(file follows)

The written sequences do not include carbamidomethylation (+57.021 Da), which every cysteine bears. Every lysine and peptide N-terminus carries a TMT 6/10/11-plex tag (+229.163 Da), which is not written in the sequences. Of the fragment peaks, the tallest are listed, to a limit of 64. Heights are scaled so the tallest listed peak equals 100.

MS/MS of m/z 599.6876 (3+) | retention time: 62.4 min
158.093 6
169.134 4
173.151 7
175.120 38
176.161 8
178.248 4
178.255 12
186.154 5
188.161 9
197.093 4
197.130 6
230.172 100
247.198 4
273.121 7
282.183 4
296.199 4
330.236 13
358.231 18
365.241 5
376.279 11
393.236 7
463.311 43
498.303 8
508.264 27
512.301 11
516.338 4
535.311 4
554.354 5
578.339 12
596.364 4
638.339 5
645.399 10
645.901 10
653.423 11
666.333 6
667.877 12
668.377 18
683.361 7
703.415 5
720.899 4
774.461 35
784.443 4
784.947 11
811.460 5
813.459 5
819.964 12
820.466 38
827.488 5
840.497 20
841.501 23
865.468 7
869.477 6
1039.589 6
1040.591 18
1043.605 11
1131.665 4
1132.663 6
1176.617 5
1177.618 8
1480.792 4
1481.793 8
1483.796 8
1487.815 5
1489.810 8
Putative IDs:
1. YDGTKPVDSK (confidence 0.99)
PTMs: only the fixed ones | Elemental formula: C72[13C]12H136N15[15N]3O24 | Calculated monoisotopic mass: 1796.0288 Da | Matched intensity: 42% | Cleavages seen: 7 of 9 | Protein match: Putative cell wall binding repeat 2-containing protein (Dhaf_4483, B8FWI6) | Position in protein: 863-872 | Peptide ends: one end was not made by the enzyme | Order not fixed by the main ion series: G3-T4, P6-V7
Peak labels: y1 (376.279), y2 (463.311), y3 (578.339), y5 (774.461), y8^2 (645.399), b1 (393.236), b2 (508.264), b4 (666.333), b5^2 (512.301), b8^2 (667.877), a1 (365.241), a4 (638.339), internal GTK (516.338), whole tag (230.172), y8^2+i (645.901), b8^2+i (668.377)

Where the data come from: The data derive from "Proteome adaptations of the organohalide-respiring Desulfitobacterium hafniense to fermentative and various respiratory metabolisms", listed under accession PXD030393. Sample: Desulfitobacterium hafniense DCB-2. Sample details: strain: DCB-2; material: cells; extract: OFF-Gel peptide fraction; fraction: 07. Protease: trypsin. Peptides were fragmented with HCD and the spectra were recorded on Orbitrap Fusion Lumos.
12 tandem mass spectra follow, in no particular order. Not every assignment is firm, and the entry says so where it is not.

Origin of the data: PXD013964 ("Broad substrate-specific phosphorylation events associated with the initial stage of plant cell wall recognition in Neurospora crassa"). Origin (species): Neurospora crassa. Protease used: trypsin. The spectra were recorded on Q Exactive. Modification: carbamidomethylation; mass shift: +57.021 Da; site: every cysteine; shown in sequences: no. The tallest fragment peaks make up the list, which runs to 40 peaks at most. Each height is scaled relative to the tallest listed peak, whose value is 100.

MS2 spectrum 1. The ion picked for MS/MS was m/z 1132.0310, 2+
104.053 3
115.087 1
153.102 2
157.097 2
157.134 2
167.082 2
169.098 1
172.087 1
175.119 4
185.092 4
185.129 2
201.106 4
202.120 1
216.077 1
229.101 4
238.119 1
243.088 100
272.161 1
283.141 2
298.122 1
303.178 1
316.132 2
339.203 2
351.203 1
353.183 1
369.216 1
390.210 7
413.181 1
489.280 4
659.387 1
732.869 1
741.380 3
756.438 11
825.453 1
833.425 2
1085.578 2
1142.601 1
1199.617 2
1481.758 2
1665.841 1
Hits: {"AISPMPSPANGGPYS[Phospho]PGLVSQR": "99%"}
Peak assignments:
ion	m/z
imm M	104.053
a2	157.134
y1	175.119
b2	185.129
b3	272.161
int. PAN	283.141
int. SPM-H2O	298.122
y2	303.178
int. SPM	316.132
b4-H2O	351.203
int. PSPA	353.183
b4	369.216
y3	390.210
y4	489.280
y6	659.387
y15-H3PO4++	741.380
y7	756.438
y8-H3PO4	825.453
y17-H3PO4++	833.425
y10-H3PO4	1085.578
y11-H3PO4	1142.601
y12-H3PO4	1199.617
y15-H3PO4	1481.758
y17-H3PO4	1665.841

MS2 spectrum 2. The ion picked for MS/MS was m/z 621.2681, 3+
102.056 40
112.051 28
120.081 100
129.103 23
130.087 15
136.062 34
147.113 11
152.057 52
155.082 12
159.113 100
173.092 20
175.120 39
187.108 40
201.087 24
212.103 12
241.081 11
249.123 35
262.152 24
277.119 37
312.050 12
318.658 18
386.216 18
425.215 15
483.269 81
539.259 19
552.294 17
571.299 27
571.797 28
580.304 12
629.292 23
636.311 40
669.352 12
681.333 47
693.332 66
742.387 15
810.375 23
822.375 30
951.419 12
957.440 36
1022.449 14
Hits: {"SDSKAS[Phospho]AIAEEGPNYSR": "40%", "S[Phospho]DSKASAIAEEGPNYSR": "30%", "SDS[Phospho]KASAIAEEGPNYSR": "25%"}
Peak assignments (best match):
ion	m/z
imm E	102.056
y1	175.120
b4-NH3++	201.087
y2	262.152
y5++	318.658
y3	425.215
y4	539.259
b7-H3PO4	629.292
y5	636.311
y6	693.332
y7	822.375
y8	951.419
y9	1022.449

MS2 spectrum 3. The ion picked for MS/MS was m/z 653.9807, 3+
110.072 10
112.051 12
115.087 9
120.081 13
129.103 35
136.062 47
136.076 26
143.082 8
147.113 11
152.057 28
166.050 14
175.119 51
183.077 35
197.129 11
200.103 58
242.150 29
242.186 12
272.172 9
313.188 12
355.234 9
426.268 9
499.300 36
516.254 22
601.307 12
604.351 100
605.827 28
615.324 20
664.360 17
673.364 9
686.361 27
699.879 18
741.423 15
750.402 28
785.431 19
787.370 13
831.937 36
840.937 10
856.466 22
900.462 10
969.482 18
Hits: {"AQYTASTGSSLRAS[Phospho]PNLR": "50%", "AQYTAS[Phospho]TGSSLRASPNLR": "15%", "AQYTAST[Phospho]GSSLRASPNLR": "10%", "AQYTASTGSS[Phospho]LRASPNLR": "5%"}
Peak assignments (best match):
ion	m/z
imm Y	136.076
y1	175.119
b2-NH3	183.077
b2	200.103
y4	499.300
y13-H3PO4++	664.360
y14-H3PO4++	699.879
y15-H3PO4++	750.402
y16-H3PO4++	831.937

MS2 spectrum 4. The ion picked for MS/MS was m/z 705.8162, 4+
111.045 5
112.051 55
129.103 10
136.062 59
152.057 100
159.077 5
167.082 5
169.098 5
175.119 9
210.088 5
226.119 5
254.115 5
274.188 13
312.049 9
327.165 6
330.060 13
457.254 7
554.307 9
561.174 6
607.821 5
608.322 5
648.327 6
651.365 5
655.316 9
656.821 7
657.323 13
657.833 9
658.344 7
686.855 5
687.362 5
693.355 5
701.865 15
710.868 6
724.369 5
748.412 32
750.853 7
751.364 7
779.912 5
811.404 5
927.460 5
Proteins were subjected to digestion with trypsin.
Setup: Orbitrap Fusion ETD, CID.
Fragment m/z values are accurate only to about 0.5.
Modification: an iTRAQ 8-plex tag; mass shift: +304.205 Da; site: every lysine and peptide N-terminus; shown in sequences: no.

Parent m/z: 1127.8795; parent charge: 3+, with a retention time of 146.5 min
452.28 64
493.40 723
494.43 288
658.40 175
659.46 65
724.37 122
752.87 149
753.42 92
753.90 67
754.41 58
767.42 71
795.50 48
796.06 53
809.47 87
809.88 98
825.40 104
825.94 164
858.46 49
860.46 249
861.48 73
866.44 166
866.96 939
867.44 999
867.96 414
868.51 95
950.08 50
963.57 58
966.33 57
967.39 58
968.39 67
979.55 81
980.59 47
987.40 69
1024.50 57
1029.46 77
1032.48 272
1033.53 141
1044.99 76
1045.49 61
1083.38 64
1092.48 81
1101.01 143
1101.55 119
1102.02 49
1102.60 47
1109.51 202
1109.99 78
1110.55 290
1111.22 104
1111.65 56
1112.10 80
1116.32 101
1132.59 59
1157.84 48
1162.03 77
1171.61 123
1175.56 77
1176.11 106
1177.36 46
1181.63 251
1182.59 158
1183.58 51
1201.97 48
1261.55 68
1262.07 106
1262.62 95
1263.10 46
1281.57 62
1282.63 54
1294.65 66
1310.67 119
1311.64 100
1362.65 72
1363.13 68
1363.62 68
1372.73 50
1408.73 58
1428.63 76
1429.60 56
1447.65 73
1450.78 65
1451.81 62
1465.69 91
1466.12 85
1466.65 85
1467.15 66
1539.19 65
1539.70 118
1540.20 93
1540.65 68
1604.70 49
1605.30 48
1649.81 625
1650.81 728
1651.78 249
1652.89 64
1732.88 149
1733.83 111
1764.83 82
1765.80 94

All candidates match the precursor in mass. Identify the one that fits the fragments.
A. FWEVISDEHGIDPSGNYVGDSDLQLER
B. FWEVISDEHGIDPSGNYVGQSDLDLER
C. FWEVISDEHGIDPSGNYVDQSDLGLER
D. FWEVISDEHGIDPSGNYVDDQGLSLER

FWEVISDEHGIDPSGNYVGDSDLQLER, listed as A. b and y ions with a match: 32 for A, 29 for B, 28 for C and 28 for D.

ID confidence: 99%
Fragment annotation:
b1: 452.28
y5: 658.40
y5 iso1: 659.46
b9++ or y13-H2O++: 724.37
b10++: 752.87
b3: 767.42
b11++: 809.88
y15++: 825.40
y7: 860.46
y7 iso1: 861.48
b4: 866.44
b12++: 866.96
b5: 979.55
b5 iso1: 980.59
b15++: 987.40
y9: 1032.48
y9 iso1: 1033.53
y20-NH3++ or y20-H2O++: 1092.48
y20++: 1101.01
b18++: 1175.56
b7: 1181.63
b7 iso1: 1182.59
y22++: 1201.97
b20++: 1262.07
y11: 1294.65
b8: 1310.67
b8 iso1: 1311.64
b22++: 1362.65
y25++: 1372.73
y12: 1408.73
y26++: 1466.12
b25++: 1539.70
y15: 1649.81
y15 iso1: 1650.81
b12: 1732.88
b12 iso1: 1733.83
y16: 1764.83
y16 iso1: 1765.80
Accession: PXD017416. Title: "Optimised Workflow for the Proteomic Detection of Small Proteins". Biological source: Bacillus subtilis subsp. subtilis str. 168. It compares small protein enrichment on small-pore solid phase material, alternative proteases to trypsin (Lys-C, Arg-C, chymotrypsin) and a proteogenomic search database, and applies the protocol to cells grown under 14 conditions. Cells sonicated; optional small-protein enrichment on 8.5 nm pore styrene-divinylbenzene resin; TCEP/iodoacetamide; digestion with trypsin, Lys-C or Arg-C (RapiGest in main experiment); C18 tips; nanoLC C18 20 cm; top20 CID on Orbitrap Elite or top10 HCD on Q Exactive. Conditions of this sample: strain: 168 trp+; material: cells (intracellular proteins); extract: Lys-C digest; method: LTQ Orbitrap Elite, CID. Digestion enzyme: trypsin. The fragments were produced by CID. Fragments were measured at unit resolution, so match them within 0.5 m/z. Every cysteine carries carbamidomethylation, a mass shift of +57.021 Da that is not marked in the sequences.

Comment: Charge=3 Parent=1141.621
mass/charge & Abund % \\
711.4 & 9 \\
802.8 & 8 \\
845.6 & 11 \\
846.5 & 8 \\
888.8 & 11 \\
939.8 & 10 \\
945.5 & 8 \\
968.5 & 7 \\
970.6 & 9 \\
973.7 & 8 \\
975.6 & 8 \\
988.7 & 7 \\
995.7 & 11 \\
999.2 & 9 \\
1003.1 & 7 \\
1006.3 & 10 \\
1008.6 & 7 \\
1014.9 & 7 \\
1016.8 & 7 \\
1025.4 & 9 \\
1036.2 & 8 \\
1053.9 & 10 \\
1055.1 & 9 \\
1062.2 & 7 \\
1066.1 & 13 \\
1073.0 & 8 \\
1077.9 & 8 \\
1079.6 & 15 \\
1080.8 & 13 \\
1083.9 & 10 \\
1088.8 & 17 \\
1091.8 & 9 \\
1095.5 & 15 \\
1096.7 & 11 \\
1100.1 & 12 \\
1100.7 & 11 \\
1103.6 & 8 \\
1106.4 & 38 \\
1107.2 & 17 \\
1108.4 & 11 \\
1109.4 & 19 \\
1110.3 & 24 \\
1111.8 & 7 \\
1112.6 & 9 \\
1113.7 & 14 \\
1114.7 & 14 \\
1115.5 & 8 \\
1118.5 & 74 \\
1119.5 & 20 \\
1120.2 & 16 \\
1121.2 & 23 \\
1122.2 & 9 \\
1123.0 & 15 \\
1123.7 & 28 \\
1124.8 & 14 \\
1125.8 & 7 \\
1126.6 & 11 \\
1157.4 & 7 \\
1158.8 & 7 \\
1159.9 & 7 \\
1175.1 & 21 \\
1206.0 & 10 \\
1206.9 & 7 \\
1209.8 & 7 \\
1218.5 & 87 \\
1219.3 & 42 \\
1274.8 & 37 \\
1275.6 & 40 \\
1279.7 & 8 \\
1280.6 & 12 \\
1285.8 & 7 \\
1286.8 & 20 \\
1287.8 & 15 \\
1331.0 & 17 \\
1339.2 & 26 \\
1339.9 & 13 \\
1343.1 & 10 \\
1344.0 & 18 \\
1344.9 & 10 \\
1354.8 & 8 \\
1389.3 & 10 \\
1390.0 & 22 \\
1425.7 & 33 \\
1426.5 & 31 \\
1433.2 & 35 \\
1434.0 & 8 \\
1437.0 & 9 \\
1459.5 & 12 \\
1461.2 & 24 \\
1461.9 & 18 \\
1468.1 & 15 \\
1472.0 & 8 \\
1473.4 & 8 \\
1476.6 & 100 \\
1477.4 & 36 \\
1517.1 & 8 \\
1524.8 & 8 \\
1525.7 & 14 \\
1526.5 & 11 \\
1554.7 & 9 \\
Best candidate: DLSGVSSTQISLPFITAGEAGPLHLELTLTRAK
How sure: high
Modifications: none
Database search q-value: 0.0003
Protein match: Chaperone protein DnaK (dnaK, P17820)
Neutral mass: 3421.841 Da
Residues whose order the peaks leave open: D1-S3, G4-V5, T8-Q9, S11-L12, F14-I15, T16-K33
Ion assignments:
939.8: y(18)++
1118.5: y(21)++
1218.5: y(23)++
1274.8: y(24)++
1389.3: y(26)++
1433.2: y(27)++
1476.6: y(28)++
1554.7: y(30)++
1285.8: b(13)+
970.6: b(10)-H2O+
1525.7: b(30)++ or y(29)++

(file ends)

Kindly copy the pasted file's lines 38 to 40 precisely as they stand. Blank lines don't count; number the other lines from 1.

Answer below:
667.877 12
668.377 18
683.361 7